GaGa : 5 foot 2 is a documentary by filmmaker Chris Moukarbel and premiered a few weeks ago on Netflix, it follows GaGa around during the creation of her newest & most intimate album, Joanne, an ode to her paternal 19-year old auntie who tragically died from Lupus in 1974.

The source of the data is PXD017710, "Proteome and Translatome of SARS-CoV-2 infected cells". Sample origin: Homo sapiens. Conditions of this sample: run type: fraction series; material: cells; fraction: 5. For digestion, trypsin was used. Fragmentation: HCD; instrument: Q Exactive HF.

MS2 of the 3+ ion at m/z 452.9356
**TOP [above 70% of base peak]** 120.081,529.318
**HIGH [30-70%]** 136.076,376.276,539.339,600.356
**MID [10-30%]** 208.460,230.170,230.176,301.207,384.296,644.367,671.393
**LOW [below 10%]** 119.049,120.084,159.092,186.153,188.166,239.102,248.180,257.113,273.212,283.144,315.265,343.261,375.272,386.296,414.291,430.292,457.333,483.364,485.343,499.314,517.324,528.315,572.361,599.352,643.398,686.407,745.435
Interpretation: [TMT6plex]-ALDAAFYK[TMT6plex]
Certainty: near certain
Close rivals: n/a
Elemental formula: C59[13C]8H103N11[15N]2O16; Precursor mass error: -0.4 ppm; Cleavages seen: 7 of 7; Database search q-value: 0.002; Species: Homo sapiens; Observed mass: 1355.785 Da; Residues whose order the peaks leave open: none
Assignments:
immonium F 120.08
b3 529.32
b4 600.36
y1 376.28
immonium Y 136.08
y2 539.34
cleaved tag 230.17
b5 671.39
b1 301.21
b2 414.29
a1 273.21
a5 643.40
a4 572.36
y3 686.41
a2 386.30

It's a real take on a real girl. GaGa plays that piano like an equestrian riding her ferocious horse through the enchanted garden of GaGa with walls of vines and mist and fellow women who run with the wolves, it's littered with beautiful, ambient, thick smelling roses but there are thorns, decayed corpses of love and tormented self-exile. 5 foot 2 is a documentation of this artist's life. She stares when she doesn't understand people. She falls in love with those around her with whom she can feel safe, Mark Ronson in particular. She breaks down when life moves forward and she must say goodbye. She is pained by her life long best friend's battle with cancer (who, devastatingly lost her fight earlier this year). She is working towards her goals, realizes life-changing moments as they happen and reminds her people to be aware it's happening, and she gives gratitude in the moment. She cries afterwards as a release.... My God, this woman is a serious artist with her fans in her soul, her song in her heart and her heart on her sleeve. So approachable, so authentic, so brilliant. Really, incredibly brilliant. From what I gather she wrote then Mark Ronson produced Million Reasons in one night with a following morning jam session.